According to the Commerce Department, gross domestic product, the broadest measure of the economy, grew at an annual pace of 2.4 percent from April to June. The figure marked the fourth straight quarter of growth, but was less than the 2.5 percent economists had forecast.
Consumer spending, which accounts for about 70 percent of all economic activity, grew by just 1.6 percent in the second quarter, in its weakest showing since the end of 2009. Instead of consuming, Americans saved 6.2 percent of their disposable income. That's the highest level of personal savings in a year.
Earlier in the week, the government announced orders to U.S. factories for big-ticket durable goods fell 1 percent in June. The correction was the second consecutive monthly reduction and the largest decline since August of 2009.
Wall Street took the reports in stride, and the Dow settled Friday with a weekly gain of 66 pts.
Though buffeted by the same economic winds as its urban counterpart, rural America's economy, often times, is more dependent on fundamental variables. Not the least of which is weather... And so far this summer, Mother Nature has dampened spirits in key corn and soybean producing regions.
It rained in some part of Iowa 22 days last month. Nearly 10.5 inches fell on the Hawkeye State... about 6 inches more than normal. The torrential rains were enough for the nation's leading corn and soybean producing state to post its wettest June in recorded history.
And in the wake of June, came July, when the Fayette County town of Oelwein, recorded a record 19.6 inches of rain. High water washed through communities along the Maquoketa and Wapsipinicon Rivers.
Several towns in northeast Iowa received 6-to-10 inches of rain in one 12-hour period. Sooner or later, something had to give -- and it did last weekend.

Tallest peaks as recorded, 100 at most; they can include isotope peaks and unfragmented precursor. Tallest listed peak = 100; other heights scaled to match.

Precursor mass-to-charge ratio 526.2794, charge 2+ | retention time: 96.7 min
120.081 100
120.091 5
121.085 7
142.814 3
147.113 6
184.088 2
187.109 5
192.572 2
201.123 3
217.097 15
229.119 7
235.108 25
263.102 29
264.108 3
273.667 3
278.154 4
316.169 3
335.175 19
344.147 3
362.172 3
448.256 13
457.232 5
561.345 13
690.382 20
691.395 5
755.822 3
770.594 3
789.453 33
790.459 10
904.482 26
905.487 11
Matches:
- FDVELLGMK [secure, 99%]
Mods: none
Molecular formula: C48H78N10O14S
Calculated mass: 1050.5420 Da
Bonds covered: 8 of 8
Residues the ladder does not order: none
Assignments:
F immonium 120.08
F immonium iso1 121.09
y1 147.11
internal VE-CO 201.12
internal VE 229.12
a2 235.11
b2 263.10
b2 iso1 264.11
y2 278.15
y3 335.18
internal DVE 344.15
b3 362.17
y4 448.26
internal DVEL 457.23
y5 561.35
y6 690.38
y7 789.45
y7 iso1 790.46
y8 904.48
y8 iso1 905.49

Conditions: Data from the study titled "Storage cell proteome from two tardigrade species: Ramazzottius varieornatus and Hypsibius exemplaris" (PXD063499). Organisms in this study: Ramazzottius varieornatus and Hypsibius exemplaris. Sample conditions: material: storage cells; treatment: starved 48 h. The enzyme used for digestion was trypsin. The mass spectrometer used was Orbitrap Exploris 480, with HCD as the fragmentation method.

At Lake Delhi, a resort community with about 700 homes and cabins -- floodwaters from the Maquoketa River ripped a 30-foot hole in an earthen dam built nearly a century ago. The breech drained the lake threatening the nearby town of Hopkinton.
Initial concerns focused on towns downstream, but the water fanned out over thousands of acres of row crops.
Mike Ryan: Delaware County Emergency Management: "When it got past the geological formations that kept the water in the stream bed, and got into, away from the limestone bluffs, and got into more of the row crop ag land. The water was allowed to spread out, to de-energize itself which was good for the people downstream, it was good for the county roads, the bridges. The problem we have with this, its going to have a detrimental effect on the people's row crops in that area.
Last week's torrential rains ravaged an estimated 8,000 acres of farmland in two Iowa counties alone, 4000 acres each in Delaware and Jones Counties. The full extent of the damage this late in the growing season is tough to fully assess. Topsoil erosion, piles of debris and the threat of mold all loom on the horizon.
Many of the acres were planted in row crops, but pastureland also was impacted by the deluge. The region has yet to receive an "official" disaster declaration, but locals were quick to assess the damages.
"This is the worst I've seen."
Even though some parts of Iowa are coping with significant losses, overall, crops in Iowa -- and most of the U.S for that matter -- are in very good shape.
According to Monday's USDA report, 72 percent of the U.S. corn crop is in good to excellent condition, slightly ahead of a year ago at this time. Record yields are a possibility and global demand is strong.
Soybeans also are doing well and the Agriculture Department estimates 67 percent of the crop is in good to excellent condition. That's unchanged from the previous week, but down 8 percentage points from early June.